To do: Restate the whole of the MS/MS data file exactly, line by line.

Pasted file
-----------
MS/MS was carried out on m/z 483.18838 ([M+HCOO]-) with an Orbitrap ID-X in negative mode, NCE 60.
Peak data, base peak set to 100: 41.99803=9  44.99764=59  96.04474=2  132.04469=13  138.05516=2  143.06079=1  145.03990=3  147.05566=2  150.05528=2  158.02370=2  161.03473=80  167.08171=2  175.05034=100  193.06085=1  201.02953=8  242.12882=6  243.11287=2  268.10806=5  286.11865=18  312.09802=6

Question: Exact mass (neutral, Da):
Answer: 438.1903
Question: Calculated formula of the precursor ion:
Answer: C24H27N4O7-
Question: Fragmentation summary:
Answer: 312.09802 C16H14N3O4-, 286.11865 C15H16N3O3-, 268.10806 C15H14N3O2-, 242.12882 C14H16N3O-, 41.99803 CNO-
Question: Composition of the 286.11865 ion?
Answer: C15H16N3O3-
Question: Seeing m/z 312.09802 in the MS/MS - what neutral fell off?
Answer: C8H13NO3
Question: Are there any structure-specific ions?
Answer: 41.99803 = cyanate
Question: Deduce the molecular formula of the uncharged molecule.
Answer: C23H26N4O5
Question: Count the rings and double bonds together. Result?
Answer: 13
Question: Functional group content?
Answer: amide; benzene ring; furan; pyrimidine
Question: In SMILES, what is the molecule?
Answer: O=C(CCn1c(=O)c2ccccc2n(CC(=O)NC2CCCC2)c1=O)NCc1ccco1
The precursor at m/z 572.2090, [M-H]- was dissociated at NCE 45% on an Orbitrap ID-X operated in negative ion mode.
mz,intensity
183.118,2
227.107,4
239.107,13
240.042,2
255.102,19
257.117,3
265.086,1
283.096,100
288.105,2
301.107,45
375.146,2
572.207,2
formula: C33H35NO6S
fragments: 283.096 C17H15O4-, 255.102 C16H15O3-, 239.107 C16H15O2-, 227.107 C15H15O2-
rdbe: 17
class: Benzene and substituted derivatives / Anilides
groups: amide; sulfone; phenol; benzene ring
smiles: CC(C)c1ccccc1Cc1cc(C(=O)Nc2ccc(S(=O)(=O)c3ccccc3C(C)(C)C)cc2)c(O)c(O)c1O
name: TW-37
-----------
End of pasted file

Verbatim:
MS/MS was carried out on m/z 483.18838 ([M+HCOO]-) with an Orbitrap ID-X in negative mode, NCE 60.
Peak data, base peak set to 100: 41.99803=9  44.99764=59  96.04474=2  132.04469=13  138.05516=2  143.06079=1  145.03990=3  147.05566=2  150.05528=2  158.02370=2  161.03473=80  167.08171=2  175.05034=100  193.06085=1  201.02953=8  242.12882=6  243.11287=2  268.10806=5  286.11865=18  312.09802=6

Question: Exact mass (neutral, Da):
Answer: 438.1903
Question: Calculated formula of the precursor ion:
Answer: C24H27N4O7-
Question: Fragmentation summary:
Answer: 312.09802 C16H14N3O4-, 286.11865 C15H16N3O3-, 268.10806 C15H14N3O2-, 242.12882 C14H16N3O-, 41.99803 CNO-
Question: Composition of the 286.11865 ion?
Answer: C15H16N3O3-
Question: Seeing m/z 312.09802 in the MS/MS - what neutral fell off?
Answer: C8H13NO3
Question: Are there any structure-specific ions?
Answer: 41.99803 = cyanate
Question: Deduce the molecular formula of the uncharged molecule.
Answer: C23H26N4O5
Question: Count the rings and double bonds together. Result?
Answer: 13
Question: Functional group content?
Answer: amide; benzene ring; furan; pyrimidine
Question: In SMILES, what is the molecule?
Answer: O=C(CCn1c(=O)c2ccccc2n(CC(=O)NC2CCCC2)c1=O)NCc1ccco1
The precursor at m/z 572.2090, [M-H]- was dissociated at NCE 45% on an Orbitrap ID-X operated in negative ion mode.
mz,intensity
183.118,2
227.107,4
239.107,13
240.042,2
255.102,19
257.117,3
265.086,1
283.096,100
288.105,2
301.107,45
375.146,2
572.207,2
formula: C33H35NO6S
fragments: 283.096 C17H15O4-, 255.102 C16H15O3-, 239.107 C16H15O2-, 227.107 C15H15O2-
rdbe: 17
class: Benzene and substituted derivatives / Anilides
groups: amide; sulfone; phenol; benzene ring
smiles: CC(C)c1ccccc1Cc1cc(C(=O)Nc2ccc(S(=O)(=O)c3ccccc3C(C)(C)C)cc2)c(O)c(O)c1O
name: TW-37